In Monforte de Lemos you can visit the monastery of San Vicente do Pino, with neo-classical front and with figures of three story and with very little ornamentation on its ashlars stone. The interior cloister is made of very well carved stonework and it is very interesting from the architectural point of view. Two important stones of great archaeological value are shown here, which correspond to the old 'cenobio', a cinerary urn and a valuable bas-relief. In the small nave that is located close to the Gospel is where the people from Monforte concentrate their Christian fervor. In the interior of the Benedictine church, close to the main door, you can see the granite sepulchre of the abbot Diego García. The popular tradition says that these remains belonged to the bishop abbot, killed by order of the count and countess. People who attended to the opening of the sarcophagus say that it has several bones and in the face you can notice the sign of the burn on the right temple.

The Homage Tower is also a fundamental part of the castle of Monforte, with an almost square base and with an approximated height of 30 metres. It is built with well-carved ashlars that give it a singular beauty. Its four floors are built on beams and it rests on protuberant foundations and on some corbels. The stairs inside are made of wood, illuminated by windows with arches, it rises up to the pointed barrel vault that holds the terrace. On the third floor there is a beautiful window called 'of the queen', with trefoil arches. The upper part is finished by a group of crenellations. The view you can have from this point offers the best scenery with the whole valley, O Incio and O Caurel mountains and an impressive natural and aesthetic spectacle that is worth watching.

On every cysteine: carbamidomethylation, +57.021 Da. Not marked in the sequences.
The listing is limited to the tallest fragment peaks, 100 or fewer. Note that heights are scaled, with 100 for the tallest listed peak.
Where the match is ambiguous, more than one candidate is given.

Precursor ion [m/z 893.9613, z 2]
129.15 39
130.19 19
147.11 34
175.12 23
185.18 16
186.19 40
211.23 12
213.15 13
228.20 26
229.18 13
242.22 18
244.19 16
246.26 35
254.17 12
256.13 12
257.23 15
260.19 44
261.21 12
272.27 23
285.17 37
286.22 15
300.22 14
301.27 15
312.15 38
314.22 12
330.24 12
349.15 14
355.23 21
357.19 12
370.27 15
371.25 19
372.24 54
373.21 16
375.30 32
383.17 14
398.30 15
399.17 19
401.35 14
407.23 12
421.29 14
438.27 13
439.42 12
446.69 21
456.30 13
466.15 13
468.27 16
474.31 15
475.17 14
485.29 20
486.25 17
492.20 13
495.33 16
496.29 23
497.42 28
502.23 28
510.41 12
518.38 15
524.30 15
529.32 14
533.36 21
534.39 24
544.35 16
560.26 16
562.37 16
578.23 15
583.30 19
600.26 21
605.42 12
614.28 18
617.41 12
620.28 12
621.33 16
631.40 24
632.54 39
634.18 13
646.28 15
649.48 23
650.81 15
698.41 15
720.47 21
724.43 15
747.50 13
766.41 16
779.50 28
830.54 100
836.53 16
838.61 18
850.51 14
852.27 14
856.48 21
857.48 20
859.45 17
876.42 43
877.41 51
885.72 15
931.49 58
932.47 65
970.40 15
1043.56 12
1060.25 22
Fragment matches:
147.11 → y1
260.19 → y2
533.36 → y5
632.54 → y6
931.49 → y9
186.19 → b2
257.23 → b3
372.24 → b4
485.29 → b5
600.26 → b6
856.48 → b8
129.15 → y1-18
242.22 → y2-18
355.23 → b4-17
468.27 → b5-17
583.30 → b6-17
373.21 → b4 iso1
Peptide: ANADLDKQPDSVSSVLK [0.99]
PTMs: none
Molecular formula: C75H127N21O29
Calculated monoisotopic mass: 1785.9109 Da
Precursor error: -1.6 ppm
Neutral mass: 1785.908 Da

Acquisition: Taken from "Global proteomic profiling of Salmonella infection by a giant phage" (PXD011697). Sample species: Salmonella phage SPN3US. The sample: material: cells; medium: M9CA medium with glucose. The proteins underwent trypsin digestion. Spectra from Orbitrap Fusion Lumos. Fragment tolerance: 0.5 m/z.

You can also admire the convent of the Franciscanas Descalzas, with a front built with ashlars stone and with simple outline. In the inner courtyard and in the same line of the wall, we can see the robust gable ends made of masonry with high and lattice windows. The church is extremely modest made of well-carved stone with gothic style in doors and windows, as well as the shape of the Presbyterian apse. Very few sacred art museums have the interest and quality of the Clarisas, which is the most important in Spain. Crucifixes, monstrance, a copy in silver of Michael Angelo's Piedad, liturgical ornaments, processional crosses and silver candelabra, ivory crucifixes, the Reclining Christ, Inmaculadas of Gregorio Fernández, works that you can see very well represented and described in the Nais Clarisas museum.

The school 'Nosa Señora da Antiga' is a building with Herrerian design and it was built by several Jesuit architects; the front has Renaissance style made with country stone. It is distinguished by its impressiveness and the equilibrium in the layout of its elements. It has three solemn and geometrical vertical bodies. The cloister has Doric-Roman style, it is square and it is 22 metres long on its side. It is one of the most important pieces of the building, where the hardness, elegance, and soberness of this style stand out. The church has a Latin cross ground plan and it is one of the most sumptuous of the classical architecture in our country. It has a central nave with barrel vault and two lateral naves communicated among them. The museum has the pictures of the Greco's 'San Lorenzo' and 'San Francisco' and five pictures by Andrea do Sarto, two pictures of the Compostelan school and six showcases with personal objects, books and incunabula that belonged to the cardinal Rodrigo de Castro.